House Select Committee issues 10 new subpoenas targeting fascist militia group leaders, Trump political operative Roger Stone and InfoWars host Alex Jones

Earlier this week, the House Select Committee charged with investigating former president Donald Trump’s attempted coup on January 6th issued 10 new subpoenas targeting Republican political operatives as well as leaders of fascist paramilitary groups that participated in the planning and storming of the Capitol.

The five subpoenas issued by the committee on Monday called on Trump’s long-time political fixer, Roger Stone, fascist host of the InfoWars show, Alex Jones, and right-wing Republican political operatives, Taylor Budowich, Dustin Stockton and his fiancée, Jennifer Lawrence, to provide documentation and testify by mid-December. The following day, the committee issued five new subpoenas, bringing the total so far to 45, targeting the leaders of the far-right paramilitary groups that provided security for the rallies and would later attack on the Capitol.

This includes Proud Boys chairman and admitted FBI informant Henry “Enrique” Tarrio, Oath Keepers founder Stewart Rhodes, and founder of the 1st Amendment Praetorian (1AP) private security group Robert Patrick-Lewis.

In a tweet telegraphing the attack on the Capitol, the official Twitter account of the 1AP warned on January 4, 2021: “There may be some young National Guard Captains facing some very, very tough choices in the next 48 hours.”

Subpoenas were also issued to the Proud Boys International, LLC and Jason Lee Van Dyke, the Proud Boys attorney and former chairman of the organization, and to the Oath Keepers organization, which is headquartered in Las Vegas, Nevada.

In his letter demanding Alex Jones’ appearance before the Select Committee, Chairman Bennie Thompson (Democrat, Mississippi) pointed to “public reports” that have revealed “credible evidence of your involvement” in the January 6 “Save America” rally, “including by facilitating a donor, now known to be Julie Fancelli, to provide what you characterized as ‘eighty percent’ of the funding.”

Previously, the Wall Street Journal and Washington Post have reported that a majority of the funding for the January 6 rally at the Ellipse outside the White House came from heir of the Super Markets grocery chain, Julie Jenkins Fancelli, whose family, according to Forbes, is the 39th richest in the US.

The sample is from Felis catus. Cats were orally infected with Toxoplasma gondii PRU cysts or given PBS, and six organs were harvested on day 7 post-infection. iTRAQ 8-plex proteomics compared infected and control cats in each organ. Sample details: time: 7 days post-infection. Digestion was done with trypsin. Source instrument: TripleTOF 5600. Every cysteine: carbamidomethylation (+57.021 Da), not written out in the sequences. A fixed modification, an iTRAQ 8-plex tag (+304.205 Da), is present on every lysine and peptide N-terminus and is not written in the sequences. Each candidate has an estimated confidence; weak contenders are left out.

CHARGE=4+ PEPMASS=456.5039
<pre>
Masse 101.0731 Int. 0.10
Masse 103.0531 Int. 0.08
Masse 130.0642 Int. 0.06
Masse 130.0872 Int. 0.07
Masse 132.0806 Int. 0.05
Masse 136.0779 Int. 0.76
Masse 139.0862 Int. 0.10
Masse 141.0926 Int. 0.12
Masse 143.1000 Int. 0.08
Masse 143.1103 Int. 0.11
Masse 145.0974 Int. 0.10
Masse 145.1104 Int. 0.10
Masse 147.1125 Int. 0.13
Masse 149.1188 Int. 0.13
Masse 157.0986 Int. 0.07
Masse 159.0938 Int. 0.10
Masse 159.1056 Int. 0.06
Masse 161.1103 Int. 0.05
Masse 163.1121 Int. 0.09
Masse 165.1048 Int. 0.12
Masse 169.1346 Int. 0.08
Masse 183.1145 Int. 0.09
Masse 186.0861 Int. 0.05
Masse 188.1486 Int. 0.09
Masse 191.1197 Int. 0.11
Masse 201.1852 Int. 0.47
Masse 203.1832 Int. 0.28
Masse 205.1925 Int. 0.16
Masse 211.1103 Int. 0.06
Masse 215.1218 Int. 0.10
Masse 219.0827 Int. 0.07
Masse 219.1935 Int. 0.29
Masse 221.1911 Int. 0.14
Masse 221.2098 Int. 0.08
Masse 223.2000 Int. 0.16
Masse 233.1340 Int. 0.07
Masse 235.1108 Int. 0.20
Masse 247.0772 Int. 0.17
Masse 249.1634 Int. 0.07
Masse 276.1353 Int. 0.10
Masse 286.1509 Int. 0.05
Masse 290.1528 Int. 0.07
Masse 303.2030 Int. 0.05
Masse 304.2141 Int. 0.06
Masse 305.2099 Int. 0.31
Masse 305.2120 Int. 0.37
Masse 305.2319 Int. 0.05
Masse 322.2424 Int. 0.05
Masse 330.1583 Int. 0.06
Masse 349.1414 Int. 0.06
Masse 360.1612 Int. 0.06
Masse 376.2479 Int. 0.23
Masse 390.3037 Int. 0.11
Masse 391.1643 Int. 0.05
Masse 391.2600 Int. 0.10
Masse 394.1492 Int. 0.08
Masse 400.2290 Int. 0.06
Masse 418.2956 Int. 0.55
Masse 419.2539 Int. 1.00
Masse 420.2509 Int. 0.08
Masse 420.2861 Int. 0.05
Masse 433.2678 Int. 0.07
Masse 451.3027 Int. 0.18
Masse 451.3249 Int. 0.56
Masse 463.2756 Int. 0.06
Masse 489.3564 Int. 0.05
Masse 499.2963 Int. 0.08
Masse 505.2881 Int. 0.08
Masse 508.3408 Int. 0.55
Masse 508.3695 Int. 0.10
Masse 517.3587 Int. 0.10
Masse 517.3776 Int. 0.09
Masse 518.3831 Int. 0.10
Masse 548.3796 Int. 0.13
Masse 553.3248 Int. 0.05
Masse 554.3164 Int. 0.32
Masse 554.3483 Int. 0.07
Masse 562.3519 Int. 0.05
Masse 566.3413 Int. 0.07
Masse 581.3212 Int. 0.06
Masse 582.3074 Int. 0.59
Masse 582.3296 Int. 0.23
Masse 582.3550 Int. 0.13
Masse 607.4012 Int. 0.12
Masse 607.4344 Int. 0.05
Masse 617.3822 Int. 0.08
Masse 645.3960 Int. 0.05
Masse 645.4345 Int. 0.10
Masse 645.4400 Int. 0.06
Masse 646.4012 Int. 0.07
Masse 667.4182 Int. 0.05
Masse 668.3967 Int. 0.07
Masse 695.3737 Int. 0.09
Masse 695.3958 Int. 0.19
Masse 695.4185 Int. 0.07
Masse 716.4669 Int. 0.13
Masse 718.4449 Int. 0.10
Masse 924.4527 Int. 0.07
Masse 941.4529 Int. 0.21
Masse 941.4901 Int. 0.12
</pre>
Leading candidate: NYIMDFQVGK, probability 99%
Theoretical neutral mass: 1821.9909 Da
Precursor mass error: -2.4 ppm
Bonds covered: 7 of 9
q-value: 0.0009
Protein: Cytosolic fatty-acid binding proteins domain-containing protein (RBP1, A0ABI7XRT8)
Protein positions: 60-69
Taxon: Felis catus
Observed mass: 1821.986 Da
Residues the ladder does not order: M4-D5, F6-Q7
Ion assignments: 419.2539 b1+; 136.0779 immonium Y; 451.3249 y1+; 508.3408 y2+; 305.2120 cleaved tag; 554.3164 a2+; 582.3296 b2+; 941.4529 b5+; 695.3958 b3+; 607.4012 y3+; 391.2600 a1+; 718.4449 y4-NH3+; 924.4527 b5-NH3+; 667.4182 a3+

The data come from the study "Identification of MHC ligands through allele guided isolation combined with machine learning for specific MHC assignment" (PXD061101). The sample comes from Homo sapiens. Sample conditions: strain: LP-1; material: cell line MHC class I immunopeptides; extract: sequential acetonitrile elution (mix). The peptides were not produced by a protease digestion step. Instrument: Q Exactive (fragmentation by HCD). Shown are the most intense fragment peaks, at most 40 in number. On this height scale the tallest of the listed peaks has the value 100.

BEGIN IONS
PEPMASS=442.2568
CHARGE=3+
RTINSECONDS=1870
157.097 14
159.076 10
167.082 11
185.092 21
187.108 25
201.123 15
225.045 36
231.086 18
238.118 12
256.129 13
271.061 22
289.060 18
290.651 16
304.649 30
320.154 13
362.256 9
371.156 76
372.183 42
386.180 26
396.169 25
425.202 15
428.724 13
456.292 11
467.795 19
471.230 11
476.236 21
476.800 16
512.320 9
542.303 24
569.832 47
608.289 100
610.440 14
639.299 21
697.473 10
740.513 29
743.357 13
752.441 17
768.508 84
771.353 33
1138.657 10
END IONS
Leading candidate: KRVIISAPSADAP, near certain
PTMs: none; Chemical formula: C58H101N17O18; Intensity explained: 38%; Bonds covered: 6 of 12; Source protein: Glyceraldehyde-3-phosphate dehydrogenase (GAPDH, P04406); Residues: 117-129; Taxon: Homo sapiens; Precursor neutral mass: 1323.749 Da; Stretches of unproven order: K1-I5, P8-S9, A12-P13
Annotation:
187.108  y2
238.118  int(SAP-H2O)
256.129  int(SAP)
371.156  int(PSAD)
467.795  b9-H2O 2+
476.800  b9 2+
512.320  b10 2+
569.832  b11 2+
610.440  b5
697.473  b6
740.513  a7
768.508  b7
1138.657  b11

In January, WSJ reported that Fancelli donated $300,000 towards the rally via an intermediary, the aforementioned Jones. In October, the Post found that she had funneled an additional $150,000 to the Republican Attorneys General Association to help promote the rally in the form of a robocall that invited Trump supporters to “march on the Capitol” and “call on Congress to stop the steal.” Federal Election Commission records show that in 2019 and 2020, Fancelli donated more than $2.6 million to the Republican Party, including over $1 million to the Trump Victory 2020 campaign fund.

In furtherance of Trump’s paramilitary attempts to incite fascistic violence against the election of Biden, Roger Stone, along with Jones, promoted and spoke at several “Stop the Steal” rallies leading up to the attack. Both Jones and Stone have also admitted that Trump asked them to lead the march to the Capitol.

The “Stop the Steal/Save America” rallies and bus tour, organized by the Women for America First (WFAF) political action committee, served to propagate Trump’s election fraud conspiracy theories, incite and cultivate lumpen elements, and pressure Republican senators to support an attempt by House Republicans to overturn the election results on January 6. After the attack on the Capitol, 147 House Republicans, including Minority Leader Kevin McCarthy, along with seven Republican senators, voted to overturn the election results.

Proud Boys, Three Percenters and Oath Keepers frequently served as “security” for the rallies. However, a featured speaker at the WFAF organized rallies, retired Lt. General Michael Flynn, also employed members of Patrick-Lewis’s 1AP paramilitary group as “security” while speaking at them. Philip Luelsdorff, director of Business Development for 1AP, was photographed in one of Trump’s Willard Hotel “war rooms” with Trump’s coup lawyers, Rudy Giuliani and John Eastman, on January 5.

At the pro-Trump rallies in November, December, and the day before the attack on the Capitol, Trump’s trusted political fixer, and the recently subpoenaed Roger Stone, was photographed and taped flanked by Oath Keeper bodyguards, 18 of whom have been indicted by a federal grand jury for allegedly planning a coordinated storming of the Capitol in order to prevent the certification of the election. At least 34 Proud Boys have been indicted for their role in the January 6 attack.

The WFAF group was founded by Roger Stone’s ex-wife Ann Stone and by Amy Kremer, the current chair of the organization. Amy’s daughter, Kylie J. Kremer, is the executive director of WFAF. Both have already been subpoenaed by the committee.